UniSA research informs submarine habitability for enhanced performance

Submariners operate under extreme mental load within high stakes settings whilst enduring a lack of sunlight, a lack of sleep, and distinct lack of space. While these military personnel are highly skilled, these dark and cramped conditions are unconducive with peak mental and physical performance. This begs the question – If submarines can’t be bigger, how can the interior feel bigger?

University of South Australia (UniSA) researchers have answered that very question – an outcome that has inspired design considerations for Australia’s current submarine interiors and will inform design assurance activities of the country’s future fleet.

UniSA biomechanics expert Dr Francois Fraysse, who works within UniSA’s Alliance for Research in Exercise, Nutrition and Activity centre (ARENA) has captured data on flexibility, reach capacity, strength, and movement in tight spaces.

“By understanding the size and physical capacity of Royal Australian Navy (RAN) personnel, we get a better understanding of how to design an environment that truly accommodates them,” Dr Fraysse said.

Dr Peter Schumacher, Director of UniSA’s Studio for Complex Human Environment Design (SCHED), has used this data to create digital replicas of Australia’s RAN personnel.

“We’ve leveraged industrial design and computer aided design (CAD) to create digital models of Australia’s submarine interiors, which allows us to get a better sense of the space,” Dr Schumacher explained.

“Then, we’ve placed our human replicas within this digital realm, so we can see how varying body shapes and sizes occupy the space.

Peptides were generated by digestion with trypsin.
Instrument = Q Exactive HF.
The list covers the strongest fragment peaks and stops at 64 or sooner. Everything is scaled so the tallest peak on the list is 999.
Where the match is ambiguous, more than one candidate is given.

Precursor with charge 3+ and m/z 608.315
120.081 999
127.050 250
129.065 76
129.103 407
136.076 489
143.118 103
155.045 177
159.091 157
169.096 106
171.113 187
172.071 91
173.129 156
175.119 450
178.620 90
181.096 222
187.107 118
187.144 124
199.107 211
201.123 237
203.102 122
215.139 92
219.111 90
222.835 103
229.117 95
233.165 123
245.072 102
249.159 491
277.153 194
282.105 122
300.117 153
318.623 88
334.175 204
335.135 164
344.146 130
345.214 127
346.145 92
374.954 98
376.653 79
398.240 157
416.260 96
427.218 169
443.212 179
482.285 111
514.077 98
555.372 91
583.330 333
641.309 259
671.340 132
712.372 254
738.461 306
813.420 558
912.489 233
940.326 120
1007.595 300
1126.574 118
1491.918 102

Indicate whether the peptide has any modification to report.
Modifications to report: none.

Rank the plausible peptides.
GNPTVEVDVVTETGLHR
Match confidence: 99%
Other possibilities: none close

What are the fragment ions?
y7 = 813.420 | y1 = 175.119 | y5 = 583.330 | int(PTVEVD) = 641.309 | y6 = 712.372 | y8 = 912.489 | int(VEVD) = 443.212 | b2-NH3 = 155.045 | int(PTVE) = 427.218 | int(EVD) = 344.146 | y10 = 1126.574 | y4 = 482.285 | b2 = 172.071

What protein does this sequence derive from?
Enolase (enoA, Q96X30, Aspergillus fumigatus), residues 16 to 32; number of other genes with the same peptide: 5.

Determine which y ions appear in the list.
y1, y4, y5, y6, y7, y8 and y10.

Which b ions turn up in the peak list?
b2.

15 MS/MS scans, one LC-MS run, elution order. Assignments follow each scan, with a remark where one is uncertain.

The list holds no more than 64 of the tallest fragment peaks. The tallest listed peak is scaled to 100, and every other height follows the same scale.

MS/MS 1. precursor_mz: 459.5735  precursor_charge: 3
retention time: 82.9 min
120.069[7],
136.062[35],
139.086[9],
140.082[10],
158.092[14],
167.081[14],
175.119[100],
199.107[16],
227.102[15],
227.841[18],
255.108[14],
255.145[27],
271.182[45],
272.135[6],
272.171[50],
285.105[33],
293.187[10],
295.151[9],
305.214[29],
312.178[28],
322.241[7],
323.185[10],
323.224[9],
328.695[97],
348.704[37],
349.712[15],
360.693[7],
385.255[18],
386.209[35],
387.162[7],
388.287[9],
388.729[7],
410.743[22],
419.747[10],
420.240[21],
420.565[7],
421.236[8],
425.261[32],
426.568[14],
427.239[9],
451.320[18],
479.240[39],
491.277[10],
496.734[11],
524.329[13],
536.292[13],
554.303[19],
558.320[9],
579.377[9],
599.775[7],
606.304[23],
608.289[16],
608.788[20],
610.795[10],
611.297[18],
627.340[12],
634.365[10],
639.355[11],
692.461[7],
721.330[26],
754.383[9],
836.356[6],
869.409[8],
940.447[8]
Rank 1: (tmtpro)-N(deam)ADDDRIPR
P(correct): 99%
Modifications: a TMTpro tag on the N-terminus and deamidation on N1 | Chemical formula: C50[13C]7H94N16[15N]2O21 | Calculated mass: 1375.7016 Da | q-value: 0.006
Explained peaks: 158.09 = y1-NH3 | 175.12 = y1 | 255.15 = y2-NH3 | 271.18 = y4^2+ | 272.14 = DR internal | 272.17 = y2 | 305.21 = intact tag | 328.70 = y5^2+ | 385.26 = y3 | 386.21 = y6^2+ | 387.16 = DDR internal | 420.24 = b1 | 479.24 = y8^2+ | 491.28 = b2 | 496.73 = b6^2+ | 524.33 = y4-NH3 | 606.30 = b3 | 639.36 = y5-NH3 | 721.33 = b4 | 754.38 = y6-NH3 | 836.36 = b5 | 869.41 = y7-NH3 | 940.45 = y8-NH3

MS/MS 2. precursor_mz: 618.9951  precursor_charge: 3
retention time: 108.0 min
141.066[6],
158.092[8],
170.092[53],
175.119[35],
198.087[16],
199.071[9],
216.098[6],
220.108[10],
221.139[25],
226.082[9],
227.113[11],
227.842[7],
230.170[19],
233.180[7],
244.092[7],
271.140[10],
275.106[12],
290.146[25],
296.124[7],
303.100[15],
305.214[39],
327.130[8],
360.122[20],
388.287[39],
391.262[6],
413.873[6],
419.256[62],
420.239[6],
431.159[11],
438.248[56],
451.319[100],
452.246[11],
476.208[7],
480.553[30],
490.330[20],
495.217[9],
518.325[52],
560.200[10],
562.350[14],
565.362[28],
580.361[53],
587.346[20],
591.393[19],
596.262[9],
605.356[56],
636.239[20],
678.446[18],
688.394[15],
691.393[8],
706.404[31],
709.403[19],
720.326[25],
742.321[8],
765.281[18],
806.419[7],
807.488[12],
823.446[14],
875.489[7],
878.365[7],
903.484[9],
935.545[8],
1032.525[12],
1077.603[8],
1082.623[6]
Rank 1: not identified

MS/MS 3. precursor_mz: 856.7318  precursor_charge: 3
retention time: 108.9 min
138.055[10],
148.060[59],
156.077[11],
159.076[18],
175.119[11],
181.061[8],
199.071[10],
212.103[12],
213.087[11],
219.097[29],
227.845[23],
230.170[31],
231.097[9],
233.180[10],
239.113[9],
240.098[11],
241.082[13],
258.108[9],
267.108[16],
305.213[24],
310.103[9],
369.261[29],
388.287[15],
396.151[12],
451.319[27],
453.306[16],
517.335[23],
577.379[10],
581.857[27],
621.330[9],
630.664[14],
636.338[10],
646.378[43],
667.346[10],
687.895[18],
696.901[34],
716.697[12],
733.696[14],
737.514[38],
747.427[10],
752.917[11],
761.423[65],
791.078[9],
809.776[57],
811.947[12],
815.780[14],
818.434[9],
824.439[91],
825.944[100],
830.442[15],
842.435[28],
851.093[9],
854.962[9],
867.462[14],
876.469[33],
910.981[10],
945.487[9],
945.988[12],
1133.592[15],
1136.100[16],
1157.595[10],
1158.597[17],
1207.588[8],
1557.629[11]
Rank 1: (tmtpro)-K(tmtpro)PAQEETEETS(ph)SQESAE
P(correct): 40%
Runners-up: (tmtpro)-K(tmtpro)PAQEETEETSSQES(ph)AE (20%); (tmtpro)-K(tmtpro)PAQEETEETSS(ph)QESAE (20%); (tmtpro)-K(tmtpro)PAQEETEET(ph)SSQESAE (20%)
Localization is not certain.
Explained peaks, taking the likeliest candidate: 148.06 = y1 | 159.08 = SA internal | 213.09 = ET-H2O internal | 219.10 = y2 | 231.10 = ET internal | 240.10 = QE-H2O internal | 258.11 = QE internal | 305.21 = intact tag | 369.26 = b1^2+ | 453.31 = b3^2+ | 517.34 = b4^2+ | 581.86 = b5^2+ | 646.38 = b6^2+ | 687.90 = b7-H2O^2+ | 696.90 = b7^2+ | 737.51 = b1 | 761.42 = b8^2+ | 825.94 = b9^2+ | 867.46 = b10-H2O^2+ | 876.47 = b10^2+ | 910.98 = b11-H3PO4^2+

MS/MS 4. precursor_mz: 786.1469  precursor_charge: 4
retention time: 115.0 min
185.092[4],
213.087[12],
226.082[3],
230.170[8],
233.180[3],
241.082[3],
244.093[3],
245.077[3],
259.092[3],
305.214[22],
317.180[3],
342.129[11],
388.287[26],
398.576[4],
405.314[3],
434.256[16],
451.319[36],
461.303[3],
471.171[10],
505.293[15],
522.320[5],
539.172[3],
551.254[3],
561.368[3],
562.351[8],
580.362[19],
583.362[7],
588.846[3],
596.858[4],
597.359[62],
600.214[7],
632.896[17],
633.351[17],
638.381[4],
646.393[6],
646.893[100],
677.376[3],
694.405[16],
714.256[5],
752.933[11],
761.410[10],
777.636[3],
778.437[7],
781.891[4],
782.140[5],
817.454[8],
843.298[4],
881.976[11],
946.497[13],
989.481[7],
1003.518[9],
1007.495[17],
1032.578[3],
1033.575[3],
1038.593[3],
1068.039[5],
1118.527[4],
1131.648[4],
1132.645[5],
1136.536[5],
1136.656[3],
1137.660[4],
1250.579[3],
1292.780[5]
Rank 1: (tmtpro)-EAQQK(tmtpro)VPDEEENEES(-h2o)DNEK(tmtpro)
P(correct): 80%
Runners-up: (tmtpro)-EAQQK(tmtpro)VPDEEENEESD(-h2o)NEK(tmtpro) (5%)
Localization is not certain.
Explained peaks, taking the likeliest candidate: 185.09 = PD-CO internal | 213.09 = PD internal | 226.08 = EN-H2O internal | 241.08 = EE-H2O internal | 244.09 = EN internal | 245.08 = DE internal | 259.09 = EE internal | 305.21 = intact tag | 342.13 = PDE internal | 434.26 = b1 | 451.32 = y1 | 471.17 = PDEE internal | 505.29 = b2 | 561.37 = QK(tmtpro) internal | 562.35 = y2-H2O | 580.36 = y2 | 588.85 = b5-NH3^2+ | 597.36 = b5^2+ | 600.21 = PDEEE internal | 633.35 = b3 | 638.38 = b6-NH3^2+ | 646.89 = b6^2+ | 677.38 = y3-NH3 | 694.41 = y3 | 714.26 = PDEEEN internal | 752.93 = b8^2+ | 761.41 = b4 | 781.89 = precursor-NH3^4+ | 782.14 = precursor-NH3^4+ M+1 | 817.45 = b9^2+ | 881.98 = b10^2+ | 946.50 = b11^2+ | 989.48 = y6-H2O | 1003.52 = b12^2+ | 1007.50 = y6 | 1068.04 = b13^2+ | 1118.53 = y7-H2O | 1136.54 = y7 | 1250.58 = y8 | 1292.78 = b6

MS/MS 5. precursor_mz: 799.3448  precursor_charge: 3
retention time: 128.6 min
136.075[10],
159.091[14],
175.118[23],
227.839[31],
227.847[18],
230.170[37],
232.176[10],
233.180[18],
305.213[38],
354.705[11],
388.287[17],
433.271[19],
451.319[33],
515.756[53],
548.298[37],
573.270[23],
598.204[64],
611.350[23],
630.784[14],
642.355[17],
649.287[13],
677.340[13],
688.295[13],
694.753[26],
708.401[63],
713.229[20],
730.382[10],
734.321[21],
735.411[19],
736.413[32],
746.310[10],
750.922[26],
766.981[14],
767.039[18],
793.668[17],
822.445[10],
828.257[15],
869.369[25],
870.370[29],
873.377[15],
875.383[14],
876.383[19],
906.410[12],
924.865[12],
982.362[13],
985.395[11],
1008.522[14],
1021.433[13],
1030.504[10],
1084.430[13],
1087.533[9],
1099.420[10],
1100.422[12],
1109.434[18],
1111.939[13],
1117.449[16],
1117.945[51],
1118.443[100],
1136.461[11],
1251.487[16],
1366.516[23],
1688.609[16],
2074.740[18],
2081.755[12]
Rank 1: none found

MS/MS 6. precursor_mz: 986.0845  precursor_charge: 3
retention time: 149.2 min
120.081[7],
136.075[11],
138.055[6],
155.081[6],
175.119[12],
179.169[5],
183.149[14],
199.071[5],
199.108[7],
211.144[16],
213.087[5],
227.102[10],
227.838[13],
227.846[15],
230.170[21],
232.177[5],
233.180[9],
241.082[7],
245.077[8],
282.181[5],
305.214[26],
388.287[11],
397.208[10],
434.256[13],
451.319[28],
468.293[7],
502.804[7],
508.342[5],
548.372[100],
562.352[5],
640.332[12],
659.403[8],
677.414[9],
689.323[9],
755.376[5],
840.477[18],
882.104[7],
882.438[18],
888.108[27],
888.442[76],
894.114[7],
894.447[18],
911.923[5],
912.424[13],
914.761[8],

“We’ve brought in Virtual Reality technology, allowing us to embody RAN personnel, so we can now experience what it is like to be a medium-sized male within a submarine, or a tall female.

“This allows us to get a true sense of how people move within the submarine, which informs interior design changes and ensures submarine quarters are conducive to human habitability.

“It truly is a battle of millimetres – small space changes can allow someone to get a better night sleep or take a proper shower.”

Sleep expert and Director of UniSA’s Behaviour-Brain-Body (BBB) Research Centre, Professor Siobhan Banks, has focused on how countermeasures within a submarine environment may be used to prevent the negative effects of disturbed sleep, and, thereby, improve cognitive performance and decision-making.

“Everything comes down to sleep – if you cannot get a good sleep, and then you’re working under extreme mental load, your mental processing, your decision-making, and your emotions are far from optimal,” Professor Banks says.

“We have looked at how the interior of a submarine, especially its sleeping quarters, can assist our RAN crew members to perform at their very best.

“Our prototype designs have ensured that lighting is optimised, that beds are not too narrow, and that noise is mitigated as much as possible, along with other measures.”

UniSA’s submarine work has been conducted in collaboration with leading defence primes and the Defence Science and Technology Group.

The groundbreaking insights from UniSA has placed Australia at the forefront of human-centred design research in naval architecture.

UniSA supports defence industry capability via collaborative research projects with government and businesses. Enhance your own defence capabilities by connecting with the UniSA Enterprise Hub.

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